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Inconsistent Countable Set.

Inconsistent Countable Set.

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Published by Jaykov Foukzon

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Published by: Jaykov Foukzon on Dec 22, 2012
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Inconsistent countable set
Jaykov FoukzonIsrael Institute of Technology, Haifa, Israel jaykovfoukzon@list.ru
Abstract
In this article we derived an importent example of the inconsistentcountable set. Main result is:
~
con
 ZFC 
-model
.
 
Keywords
Gödel encoding
 
Completion of 
 ZFC 
Russell's paradox
 
-model.
1.Introduction.
Let's remind that accordingly to naive set theory, any definable collection is a set. Let
 R
 be the set of all sets that are not members of themselves. If 
 R
qualifies as a member of itself, it would contradict its own definition as a set containing all sets that are not membersof themselves. On the other hand, if such a set is not a member of itself, it would qualify asa member of itself by the same definition. This contradiction is Russell's paradox. In 1908,two ways of avoiding the paradox were proposed, Russell's type theory and the Zermeloset theory, the first constructed axiomatic set theory. Zermelo's axioms went well beyondFrege's axioms of extensionality and unlimited set abstraction, and evolved into thenow-canonical Zermelo--Fraenkel set theory
ZFC.
 
"But how do we know that 
 ZFC 
 
is a consistent theory, free of contradictions? The short answer is that we don't; it is a matter of faith (or of skepticism)" 
--- E.Nelson wrote in paper [1]. However, it is deemed unlikely that
 ZFC 
harbors an unsuspected contradiction; it iswidely believed that if 
 ZFC 
were inconsistent, that fact would have been uncovered bynow. This much is certain ---
 Z
is immune to the classic paradoxes of naive settheory: Russell's paradox, the Burali-Forti paradox, and Cantor's paradox.Nevertheless it is easy to see that at level of metatheory
 ZFC 
is inconsistent and itguards. Let
be the countable collection of all sets
 X 
such that
 ZFC 
!
 X 
 X 
,
 where
 X 
is any 1-place open wff i.e.,
 
!
 X 
 X 

.
1.1
 Let
 X 
 ZFC 
be a predicate such that
 X 
 ZFC 
ZFC 
.
Let
be thecountable collection of all sets such that
 X
 ZFC 
 X 
.
1.2
 From (1.1) one obtain
 ZFC 
.
1.3
 But obviously this is a contradiction. However contradiction (1.3) it is not a contradictioninside
 ZFC 
for the reason that predicates
!
 X 
 X 
and
 X 
 ZFC 
 not is a predicates in
 ZFC 
and therefore countable collections
and
not is aset
s. Nevertheless by using Gödel encoding the above stated contradiction can be shipped
in special consistent completion of 
 ZFC 
.
 
Remark 1.1.
We note that in order to deduce
~
con
 ZFC 
from
con
 ZFC 
by using
Gödel encoding, one needs something more than the consistency of 
 ZFC 
, e.g., that
 ZFC 
has an omega-model i.e., a model in which the
integers are the standard integers.
Toput it another way, why should we believe a statement just because there's a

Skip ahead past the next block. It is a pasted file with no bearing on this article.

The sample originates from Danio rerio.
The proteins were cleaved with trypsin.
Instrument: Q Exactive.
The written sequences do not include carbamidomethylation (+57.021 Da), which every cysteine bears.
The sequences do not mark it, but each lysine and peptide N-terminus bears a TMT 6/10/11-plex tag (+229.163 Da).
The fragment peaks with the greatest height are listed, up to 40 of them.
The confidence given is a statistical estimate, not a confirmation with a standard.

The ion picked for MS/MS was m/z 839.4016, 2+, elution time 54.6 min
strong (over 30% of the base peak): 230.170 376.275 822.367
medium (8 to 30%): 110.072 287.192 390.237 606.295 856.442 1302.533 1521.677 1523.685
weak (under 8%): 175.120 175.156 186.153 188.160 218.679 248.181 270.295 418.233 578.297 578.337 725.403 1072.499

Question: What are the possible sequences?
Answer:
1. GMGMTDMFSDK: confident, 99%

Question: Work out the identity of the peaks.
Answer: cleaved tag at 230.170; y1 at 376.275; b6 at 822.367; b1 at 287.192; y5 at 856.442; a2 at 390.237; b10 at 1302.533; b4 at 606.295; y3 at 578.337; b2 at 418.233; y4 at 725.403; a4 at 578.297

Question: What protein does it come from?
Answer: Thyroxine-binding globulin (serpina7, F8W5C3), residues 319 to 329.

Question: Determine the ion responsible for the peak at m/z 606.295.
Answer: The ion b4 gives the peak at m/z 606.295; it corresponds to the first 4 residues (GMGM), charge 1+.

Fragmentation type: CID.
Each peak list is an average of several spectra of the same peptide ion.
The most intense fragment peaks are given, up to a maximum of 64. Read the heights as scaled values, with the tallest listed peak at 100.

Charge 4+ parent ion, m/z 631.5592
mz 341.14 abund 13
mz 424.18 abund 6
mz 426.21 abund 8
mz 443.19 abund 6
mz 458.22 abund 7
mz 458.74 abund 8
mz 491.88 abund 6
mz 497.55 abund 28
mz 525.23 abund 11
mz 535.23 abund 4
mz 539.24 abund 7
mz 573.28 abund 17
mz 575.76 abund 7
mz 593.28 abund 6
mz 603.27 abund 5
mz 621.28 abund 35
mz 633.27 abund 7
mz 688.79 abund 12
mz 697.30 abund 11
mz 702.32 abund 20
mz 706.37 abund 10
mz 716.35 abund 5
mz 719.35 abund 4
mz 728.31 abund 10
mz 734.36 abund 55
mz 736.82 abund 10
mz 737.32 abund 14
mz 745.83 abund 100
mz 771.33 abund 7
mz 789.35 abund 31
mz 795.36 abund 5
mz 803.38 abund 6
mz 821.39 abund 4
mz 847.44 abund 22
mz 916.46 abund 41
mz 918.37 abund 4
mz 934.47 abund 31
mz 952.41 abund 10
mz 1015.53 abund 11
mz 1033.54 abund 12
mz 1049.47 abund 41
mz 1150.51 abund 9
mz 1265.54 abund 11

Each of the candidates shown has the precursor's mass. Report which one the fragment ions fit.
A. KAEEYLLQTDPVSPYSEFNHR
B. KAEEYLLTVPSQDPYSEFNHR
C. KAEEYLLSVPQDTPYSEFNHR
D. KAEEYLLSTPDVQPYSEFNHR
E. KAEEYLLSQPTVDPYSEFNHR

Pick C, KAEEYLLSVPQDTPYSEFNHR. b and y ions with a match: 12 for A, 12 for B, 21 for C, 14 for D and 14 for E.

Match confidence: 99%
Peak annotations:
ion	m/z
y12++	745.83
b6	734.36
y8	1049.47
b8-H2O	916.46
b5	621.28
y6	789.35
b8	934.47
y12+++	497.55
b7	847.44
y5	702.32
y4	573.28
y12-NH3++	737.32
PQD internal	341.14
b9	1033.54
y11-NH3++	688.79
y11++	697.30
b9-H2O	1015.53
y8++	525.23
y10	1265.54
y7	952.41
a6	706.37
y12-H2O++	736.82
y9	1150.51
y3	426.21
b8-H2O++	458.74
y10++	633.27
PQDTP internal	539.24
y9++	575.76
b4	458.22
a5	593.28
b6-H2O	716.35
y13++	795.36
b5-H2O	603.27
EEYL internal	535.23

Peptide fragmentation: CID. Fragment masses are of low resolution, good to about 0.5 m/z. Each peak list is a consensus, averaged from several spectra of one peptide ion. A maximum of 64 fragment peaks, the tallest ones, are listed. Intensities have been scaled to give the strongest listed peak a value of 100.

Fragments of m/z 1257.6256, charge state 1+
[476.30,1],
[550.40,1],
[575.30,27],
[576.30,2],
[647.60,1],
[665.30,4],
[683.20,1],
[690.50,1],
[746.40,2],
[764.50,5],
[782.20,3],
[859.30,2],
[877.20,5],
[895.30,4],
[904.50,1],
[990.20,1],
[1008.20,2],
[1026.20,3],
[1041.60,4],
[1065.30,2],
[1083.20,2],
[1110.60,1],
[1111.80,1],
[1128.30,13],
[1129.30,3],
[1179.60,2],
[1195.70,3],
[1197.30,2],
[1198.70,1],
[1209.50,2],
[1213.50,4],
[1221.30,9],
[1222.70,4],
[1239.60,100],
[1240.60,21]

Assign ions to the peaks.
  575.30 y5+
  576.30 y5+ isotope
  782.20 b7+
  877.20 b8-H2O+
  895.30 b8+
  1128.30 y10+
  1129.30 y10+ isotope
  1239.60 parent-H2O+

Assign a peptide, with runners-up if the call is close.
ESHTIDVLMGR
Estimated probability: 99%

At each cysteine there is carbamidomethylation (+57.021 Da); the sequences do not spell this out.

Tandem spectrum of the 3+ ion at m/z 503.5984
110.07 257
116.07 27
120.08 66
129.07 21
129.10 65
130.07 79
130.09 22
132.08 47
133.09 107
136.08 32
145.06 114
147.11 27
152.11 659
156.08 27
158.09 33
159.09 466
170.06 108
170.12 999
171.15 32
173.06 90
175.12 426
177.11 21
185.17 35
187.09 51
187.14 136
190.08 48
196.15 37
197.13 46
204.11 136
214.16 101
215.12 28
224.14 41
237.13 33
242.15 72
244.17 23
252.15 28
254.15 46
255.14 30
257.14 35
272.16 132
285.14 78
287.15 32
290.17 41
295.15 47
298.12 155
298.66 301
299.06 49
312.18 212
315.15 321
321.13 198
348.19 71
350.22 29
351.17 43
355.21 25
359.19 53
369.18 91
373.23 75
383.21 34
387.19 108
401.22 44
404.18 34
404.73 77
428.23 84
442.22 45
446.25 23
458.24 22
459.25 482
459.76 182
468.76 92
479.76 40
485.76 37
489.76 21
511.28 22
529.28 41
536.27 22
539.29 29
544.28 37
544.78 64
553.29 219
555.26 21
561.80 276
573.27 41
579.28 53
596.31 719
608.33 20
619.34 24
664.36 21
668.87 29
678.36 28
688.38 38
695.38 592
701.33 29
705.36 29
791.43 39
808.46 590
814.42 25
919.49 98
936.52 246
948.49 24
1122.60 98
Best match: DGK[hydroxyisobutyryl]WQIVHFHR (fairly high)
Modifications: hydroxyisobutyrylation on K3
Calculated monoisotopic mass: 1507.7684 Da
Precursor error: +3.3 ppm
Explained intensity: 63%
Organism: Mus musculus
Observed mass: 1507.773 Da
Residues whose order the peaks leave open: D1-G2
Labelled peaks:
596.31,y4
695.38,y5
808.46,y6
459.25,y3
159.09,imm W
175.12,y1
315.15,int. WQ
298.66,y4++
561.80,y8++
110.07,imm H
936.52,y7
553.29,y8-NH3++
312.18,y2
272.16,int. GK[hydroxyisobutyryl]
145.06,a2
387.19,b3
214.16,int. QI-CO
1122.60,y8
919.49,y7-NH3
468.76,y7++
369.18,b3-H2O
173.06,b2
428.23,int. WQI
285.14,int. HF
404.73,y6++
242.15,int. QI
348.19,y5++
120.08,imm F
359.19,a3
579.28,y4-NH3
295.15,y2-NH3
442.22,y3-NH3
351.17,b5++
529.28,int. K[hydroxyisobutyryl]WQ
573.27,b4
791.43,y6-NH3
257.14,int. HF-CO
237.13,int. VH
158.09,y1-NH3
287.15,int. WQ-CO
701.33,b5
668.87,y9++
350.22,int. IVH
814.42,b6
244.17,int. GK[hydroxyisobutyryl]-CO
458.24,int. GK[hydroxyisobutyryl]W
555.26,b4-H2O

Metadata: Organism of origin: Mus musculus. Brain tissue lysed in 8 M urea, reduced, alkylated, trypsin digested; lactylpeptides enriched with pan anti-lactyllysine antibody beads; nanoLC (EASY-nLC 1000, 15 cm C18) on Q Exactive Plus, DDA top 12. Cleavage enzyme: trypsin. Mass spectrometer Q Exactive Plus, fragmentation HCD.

ZFC 
-proof of it? It's clear that if 
 ZFC 
is inconsistent, then we won't believe
 ZFC 
-proofs. What'sslightly more subtle is that the mere consistency of 
 ZFC 
isn't quite enough to get us tobelieve arithmetical theorems of 
 ZFC 
;
we must also believe that these arithmeticaltheorems are asserting something about the standard naturals. It is "conceivable" that
 ZFC 
might be consistent but that the only models it has are those in which the integersare nonstandard, in which case we might not "believe" an arithmetical statement such as "
 ZFC 
is inconsistent" even if there is a
 ZFC 
-proof of it.We assume that: (i)
con
 ZFC 
,
(ii)
con
PA
-model
.
 Main result is:
~
con
 ZFC 
-
model
.
 
2.Inconsistent countable set derivation.
Let
Th
be some fixed, but unspecified, consistent formal theory. For later convenience, weassume that the encoding is done in some fixed formal theory
S
and that
Th
contains
S
.We
 
do not specify
S
--- it is usually taken to be a formal system of arithmetic, although a weakset theory is often more convenient. The sense in which
S
is contained in
Th
is better exemplified than explained: If 
S
is a formal system of arithmetic and
Th
is, say,
 ZFC 
,then
Th
contains
S
in the sense that there is a well-known embedding, or interpretation, of 
S
in
Th
.Since encoding is to take place in
S
, it will have to have a large supply of constantsand closed terms to be used as codes. (E.g. in formal arithmetic, one has
0
,
1
,... .)
S
 will also have certain function symbols to be described shortly.To each formula,
, of the language of 
Th
is assigned a closed term,
c
, called the code of 
. [N.B. If 
 x
is a formula with free variable
 x
,
then
 x

c
is a closed term encoding theformula
 x
with
 x
viewed as a syntactic object and not as a parameter.]Corresponding to the logical connectives and quantifiers are function symbols,
neg
,
imp
, etc., such that, for all formulae
,
:
 
S
 
 
neg

c
c
,
 
S
 
 
imp

c
,
c
 
 
c
etc. Of particular importance is the substitutionoperator, represented by the function symbol
sub
,
. For formulae
 x
, terms
 with codes
c
:
 
S
sub

 x

c
,
c

c
.
2.1
 It well known [3] that one can also encode derivations and have a binary relation
Prov
Th
 x
,
 y
(read "
 x
proves
 y
" or "
 x
is a proof of 
 y
") such that for closed
1
,
2
:
 
S
 
Prov
Th
1
,
2
iff 
1
is the code of a derivation in
Th
of the formula with code
2
. It follows that
Th
iff 
S
Prov
Th
,
c
2.2
 for some closed term
.
Thus one can define
Pr
Th
 y
 x
Prov
Th
 x
,
 y
,
2.3
 and and therefore one obtain a predicate asserting provability. We note that is not alwaysthe case that [3]:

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